Size / / /

A highly impressionable audience? Check.

Jingle-like theme songs designed to linger in the mind like an evil curse? Check.

Storylines buried somewhere beneath endless toy tie-ins? Check.

One third of every hour devoted to highly compressed doses of manipulative commercial enticements, researched down to the latest nuance of cognitive psychology in order to implant a militantly consumeristic attitude in young minds? Check!

The Unscientific Survey Says:

Absolute favorites:

  • Astroboy
  • Darkwing Duck
  • Jem and the Holograms
  • Looney Tunes
  • Spider-Man
  • Thundercats
  • Transformers
  • Wonderful Wizard of Oz
  • Woody Woodpecker

Other cartoons:

  • Animaniacs
  • Bugs Bunny (see Looney Tunes)
  • The Care Bears
  • Conan the Barbarian
  • Cops
  • Dr. Snuggles
  • Duck Tales
  • The Flintstones
  • Gargoyles
  • G.I. Joe
  • The Green Forest
  • Gummi Bears
  • He-Man
  • Hercules
  • Inspector Gadget
  • Jeremy
  • The Jetsons
  • Mighty Mouse
  • Mr. T
  • My Little Pony
  • The Popples
  • Rainbow Brite
  • Richie Rich
  • Rocket Robin Hood
  • Scooby Doo
  • The Shirt Tales
  • The Smoggies
  • The Smurfs
  • The Snorks
  • Strawberry Shortcake
  • Tailspin
  • Teddy Ruxpin
  • Teenage Mutant Ninja Turtles
  • Tom and Jerry

Good old cartoons for kids. Remember them? Remember how it used to be? I've overheard this conversation many times—going back all the way to high school, which wasn't that many years removed from the cartoon-watching stage of life—and once people get going, it's hard to stop. The bad parts are forgotten, and fond memories from childhood wash through like a flood.

The explanation, as I see it, is fairly simple: cartoons are often the first exposure to pop culture for kids, and pop culture is shameless in its unending attempt to please the audience (which is as it should be, but that's another argument for another day). What other response could there be? Add impressionable young minds to the mix and it's an instant recipe for concerned parents and delighted kids.

I decided to find out where my generation stood on this important question—which cartoons do you remember from childhood? The results of my rather unscientific survey are in the box to the right. The time period is basically pre-Pokemon, heavily weighted to the 1980s, but classics like Astroboy and Spider-Man are up there. There's also a bit of a Canadian bias in the list, if you're wondering what Jeremy, Rocket Robin Hood, or The Smoggies might be. Two of the cartoons, Scooby Doo and Teenage Mutant Ninja Turtles, have been revived and new episodes are airing.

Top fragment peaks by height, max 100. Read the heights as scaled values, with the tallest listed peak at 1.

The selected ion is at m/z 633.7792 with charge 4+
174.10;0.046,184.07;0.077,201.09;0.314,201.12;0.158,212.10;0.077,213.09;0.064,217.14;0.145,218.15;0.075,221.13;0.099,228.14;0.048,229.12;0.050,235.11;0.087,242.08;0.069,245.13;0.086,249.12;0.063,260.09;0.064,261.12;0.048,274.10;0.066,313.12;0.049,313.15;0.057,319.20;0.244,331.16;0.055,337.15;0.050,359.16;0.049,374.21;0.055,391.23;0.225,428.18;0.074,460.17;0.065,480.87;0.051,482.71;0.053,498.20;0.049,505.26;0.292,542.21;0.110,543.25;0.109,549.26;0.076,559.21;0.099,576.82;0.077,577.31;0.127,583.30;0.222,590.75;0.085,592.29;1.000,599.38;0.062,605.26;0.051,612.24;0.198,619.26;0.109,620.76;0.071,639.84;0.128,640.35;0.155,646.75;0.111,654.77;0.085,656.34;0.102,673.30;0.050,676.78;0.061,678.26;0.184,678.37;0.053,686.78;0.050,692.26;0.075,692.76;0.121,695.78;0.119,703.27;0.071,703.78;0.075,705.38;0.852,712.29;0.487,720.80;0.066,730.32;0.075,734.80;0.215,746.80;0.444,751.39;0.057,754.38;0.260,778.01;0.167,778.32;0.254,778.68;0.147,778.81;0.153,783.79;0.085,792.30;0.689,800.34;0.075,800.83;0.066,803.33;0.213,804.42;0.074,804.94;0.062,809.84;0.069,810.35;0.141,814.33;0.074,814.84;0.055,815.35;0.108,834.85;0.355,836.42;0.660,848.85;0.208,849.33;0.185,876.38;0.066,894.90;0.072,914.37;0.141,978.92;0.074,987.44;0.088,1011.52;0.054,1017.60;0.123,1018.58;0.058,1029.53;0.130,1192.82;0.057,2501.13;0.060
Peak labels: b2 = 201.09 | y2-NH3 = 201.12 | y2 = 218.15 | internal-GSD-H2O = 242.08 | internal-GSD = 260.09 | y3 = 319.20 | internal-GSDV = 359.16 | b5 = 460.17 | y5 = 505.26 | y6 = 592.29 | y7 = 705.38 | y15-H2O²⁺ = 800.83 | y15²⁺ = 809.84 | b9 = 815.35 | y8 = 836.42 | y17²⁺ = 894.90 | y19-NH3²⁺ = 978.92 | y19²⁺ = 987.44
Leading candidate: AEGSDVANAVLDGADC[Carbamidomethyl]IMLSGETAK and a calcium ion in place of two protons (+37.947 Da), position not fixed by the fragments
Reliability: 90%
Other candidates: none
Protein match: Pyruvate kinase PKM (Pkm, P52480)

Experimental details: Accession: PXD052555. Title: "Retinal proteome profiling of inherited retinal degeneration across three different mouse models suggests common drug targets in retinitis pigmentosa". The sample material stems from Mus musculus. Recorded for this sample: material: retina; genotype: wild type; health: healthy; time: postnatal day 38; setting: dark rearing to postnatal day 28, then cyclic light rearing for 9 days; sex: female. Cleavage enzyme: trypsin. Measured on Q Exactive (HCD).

Not surprisingly, there are quite a few blatantly commercial tie-ins—I'm looking at you, G.I. Joe. Also, when I asked people, they would often remember a show by recalling which toys they had in childhood. This would make all those participatory culture theorists like Henry Jenkins quite happy: the toys became props in individually-created storylines, and this playtime ranked higher in memory than the officially sanctioned version. By the way, Jenkins has just started an excellent blog, for those who are interested in reading more on this type of topic.

Another mnemonic device: the catchy jingles that some shows used as theme songs. I don't know all of these cartoons (see my reason below), but at least one respondent could sing or hum almost every theme song.

There are some oddball items on the list. The Mr. T cartoon especially sounds like a hoot—I wouldn't have believed in the existence of such a thing before doing this survey. I couldn't find much information about the Wonderful Wizard of Oz cartoon, but according to those who put it on their list, it was a serialized version of the story (and it's available on DVD).

Where does genre interest fit in? Are there any fantasy or science fiction stories here? I would point first to that fountainhead of manga/anime, Astroboy, the most famous robot boy in the world. Superheroes are well-represented, with Spider-Man as a popular result. Fantasy is most often seen in the guise of funny talking animals, while The Jetsons and Inspector Gadget are about the strength of science fiction you'll find. I'll return to this question when I talk about more recent cartoons.